Interstellar molecular clouds are considered to be the birth sites of planetary systems. With the help of the James Webb Space Telescope, an international research team including the Center for Space and Habitability (CSH) at the University of Bern and the National Centre of Competence in Research (NCCR) PlanetS discovered the deepest and coldest ice ever detected in such a molecular cloud. The discovery provides astronomers with new insights into the icy components that could be incorporated into planets over time and eventually form the basis for life.
Frozen molecules were central to the origin of life on Earth. In addition to impacts of icy comets and asteroids, according to current theory, our planet likely also received the elementary components of life from the ices of the immense interstellar molecular cloud from which the Earth and the rest of the solar system emerged.
In a new study, an international research team, with the participation of a researcher from the University of Bern and the National Centre of Competence in Research (NCCR) PlanetS, has now discovered ice in deeper regions of such a molecular cloud than ever before. At the same time, with a temperature of about minus 263 degrees Celsius (or about ten degrees above absolute zero), it is the coldest ice ever measured. The results were published in the journal Nature Astronomy. Nature Astronomy published.
"This is the first time researchers have been able to study the composition of so-called pre-stellar ices near the centre of a molecular cloud," says Melissa McClure, an astronomer at Leiden Observatory and lead author of the study. "In addition to simple ices such as water, carbon dioxide, carbon monoxide, ammonia, and methane we were able to identify several other compounds, including the more complex organic ice methanol."
The measurements, made by the team with the JWST of NASA, ESA and the Canadian Space Agency (CSA), provide the research community with unprecedented insights into the abundance of icy compounds that can be found inside interstellar molecular clouds – and subsequently incorporated into stars and planets that emerge from them.
"We recognise the different icy molecules by their so-called absorption spectrum. They leave this chemical fingerprint against the background starlight that shines through the cloud onto the telescope," explains study co-author and researcher at the NCCR PlanetS and the University of Bern, Maria Drozdovskaya. She is part of the Ice Age team, which consists of 50 experts in astrochemistry, laboratory astrophysics, star formation and the interstellar medium from 10 countries (see also info box).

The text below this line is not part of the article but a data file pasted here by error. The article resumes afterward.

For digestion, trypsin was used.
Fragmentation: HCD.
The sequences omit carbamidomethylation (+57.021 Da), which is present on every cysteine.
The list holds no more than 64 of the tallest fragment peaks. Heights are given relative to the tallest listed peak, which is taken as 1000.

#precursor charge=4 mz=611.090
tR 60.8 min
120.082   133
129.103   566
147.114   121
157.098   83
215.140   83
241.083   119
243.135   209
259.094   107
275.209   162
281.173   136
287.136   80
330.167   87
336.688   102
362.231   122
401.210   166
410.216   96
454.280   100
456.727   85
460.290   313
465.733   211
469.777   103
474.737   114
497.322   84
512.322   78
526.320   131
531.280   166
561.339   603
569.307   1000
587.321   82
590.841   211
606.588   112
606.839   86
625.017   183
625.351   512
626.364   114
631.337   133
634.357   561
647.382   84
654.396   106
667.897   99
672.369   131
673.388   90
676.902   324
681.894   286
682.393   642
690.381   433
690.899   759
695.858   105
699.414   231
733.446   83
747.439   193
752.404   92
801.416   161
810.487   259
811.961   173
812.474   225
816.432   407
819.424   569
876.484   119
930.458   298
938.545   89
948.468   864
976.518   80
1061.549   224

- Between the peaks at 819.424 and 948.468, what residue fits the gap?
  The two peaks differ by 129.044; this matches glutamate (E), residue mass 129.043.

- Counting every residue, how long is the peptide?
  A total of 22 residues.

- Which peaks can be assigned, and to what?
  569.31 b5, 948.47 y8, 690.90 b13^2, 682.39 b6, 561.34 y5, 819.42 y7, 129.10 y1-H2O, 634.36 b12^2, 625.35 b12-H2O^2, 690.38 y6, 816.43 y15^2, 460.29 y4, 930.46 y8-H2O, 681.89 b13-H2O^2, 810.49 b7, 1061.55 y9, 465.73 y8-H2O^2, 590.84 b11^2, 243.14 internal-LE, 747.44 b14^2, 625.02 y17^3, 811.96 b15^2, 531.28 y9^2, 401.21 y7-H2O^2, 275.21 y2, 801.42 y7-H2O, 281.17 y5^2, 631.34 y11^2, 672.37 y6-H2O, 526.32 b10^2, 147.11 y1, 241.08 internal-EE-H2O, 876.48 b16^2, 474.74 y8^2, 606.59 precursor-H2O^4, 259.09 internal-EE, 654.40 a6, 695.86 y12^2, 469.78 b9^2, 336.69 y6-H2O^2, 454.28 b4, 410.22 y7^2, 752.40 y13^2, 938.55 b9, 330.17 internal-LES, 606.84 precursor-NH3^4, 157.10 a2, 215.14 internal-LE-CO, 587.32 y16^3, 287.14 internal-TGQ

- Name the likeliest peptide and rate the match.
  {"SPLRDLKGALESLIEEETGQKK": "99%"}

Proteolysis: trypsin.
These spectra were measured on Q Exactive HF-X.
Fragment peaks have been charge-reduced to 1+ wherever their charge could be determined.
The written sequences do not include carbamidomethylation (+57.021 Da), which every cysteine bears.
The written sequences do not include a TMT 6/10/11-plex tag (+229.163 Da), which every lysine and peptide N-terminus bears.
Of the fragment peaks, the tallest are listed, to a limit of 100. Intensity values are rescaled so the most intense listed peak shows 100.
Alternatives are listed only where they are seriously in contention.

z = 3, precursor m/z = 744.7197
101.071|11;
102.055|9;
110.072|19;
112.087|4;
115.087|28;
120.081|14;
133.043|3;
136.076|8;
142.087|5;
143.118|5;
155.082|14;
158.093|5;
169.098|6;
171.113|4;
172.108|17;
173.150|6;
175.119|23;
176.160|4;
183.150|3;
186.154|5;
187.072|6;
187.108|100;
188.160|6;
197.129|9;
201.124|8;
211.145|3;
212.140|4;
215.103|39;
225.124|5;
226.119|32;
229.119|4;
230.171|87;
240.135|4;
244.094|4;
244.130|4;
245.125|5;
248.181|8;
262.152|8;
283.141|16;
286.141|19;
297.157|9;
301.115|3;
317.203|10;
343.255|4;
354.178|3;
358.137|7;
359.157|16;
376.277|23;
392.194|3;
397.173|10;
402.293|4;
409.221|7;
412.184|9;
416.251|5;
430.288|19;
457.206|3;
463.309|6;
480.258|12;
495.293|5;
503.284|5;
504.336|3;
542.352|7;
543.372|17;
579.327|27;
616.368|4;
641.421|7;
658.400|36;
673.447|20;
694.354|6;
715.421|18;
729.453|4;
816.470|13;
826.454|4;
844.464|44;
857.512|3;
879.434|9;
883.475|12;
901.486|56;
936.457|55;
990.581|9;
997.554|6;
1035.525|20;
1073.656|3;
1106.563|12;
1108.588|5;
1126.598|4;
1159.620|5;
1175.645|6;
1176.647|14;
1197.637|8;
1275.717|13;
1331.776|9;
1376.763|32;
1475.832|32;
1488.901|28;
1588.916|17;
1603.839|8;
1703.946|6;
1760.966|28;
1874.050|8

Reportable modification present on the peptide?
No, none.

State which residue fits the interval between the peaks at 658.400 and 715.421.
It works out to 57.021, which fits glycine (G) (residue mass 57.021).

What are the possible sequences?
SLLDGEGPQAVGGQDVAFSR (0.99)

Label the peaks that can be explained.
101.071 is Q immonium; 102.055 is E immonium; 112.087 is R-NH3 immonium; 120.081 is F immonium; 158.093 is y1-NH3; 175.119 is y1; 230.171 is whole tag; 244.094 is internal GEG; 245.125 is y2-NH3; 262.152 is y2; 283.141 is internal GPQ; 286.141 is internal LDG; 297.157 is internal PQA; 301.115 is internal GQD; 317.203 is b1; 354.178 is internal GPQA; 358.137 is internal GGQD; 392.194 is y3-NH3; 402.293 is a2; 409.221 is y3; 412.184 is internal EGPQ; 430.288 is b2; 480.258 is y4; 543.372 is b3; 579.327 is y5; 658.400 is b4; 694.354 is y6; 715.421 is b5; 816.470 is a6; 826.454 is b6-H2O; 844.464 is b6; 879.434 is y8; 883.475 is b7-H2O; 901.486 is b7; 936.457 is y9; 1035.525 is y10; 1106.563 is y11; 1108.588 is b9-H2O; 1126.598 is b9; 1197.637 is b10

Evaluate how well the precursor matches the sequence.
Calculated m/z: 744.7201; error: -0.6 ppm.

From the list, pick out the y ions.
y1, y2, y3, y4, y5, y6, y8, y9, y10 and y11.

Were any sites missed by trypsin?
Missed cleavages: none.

In this study, the team focused on the molecular cloud "Chameleon I", more than 500 light years away from Earth, in which dozens of young stars are currently forming. They are located near the centre, in a particularly cold, dense and therefore difficult to study region. "Only with the Webb's high-precision infrared spectrographs (NIRSpec and MIRI), which can precisely detect and resolve radiation at these wavelengths, were these measurements possible," says the astronomer.
"The fact that we are 'missing' some of the CHONS budget could mean that CHONS are trapped in rocky dust particles, for example," explains Melissa McClure. "This could allow a greater diversity in the bulk composition of terrestrial planets." The team's identification of complex organic molecules, like methanol and potentially ethanol, also suggests that the many star and planet systems developing in this particular cloud will inherit molecules from the molecular cloud in a fairly advanced chemical state.
"The fact that we are 'missing' some of the CHONS budget could mean that CHONS are trapped in rocky dust particles, for example," explains Melissa McClure. "This could allow for greater diversity in the composition of terrestrial planets." The team's identification of complex organic molecules such as methanol and possibly ethanol also suggests that the many star and planetary systems that evolve in this particular cloud adopt molecules from the molecular cloud in a fairly advanced chemical state.
"This could mean that the presence of prebiotic molecules in planetary systems is a common result of star formation, rather than a unique feature of our own Solar System", says McClure.
Early Release Science James-Webb-Space Telescope
The James Webb Space telescope (JWST), also known as "Webb", is the largest, most powerful telescope ever launched into space. Webb follows Hubble as the next great space science observatory designed to make breakthrough discoveries in all fields of astronomy. It will push the frontiers of knowledge of our Solar System, reveal the Universe's first galaxies and the birth of stars and planets, and look for exoplanets with the potential for life. Webb is a collaboration between the North American (NASA), European (ESA) and Canadian (CSA) Space Agencies.
Switzerland is part of the nationally funded European Consortium, which, together with the USA, has developed one of the four science instruments on JWST: the The Mid Infrared Instrument (MIRI). The Ice Age project is one of Webb's 13 "Early Release Science'' programs. These observations are designed to showcase Webb’s observing capabilities and allow the astronomical community to learn how to get the best from its instruments.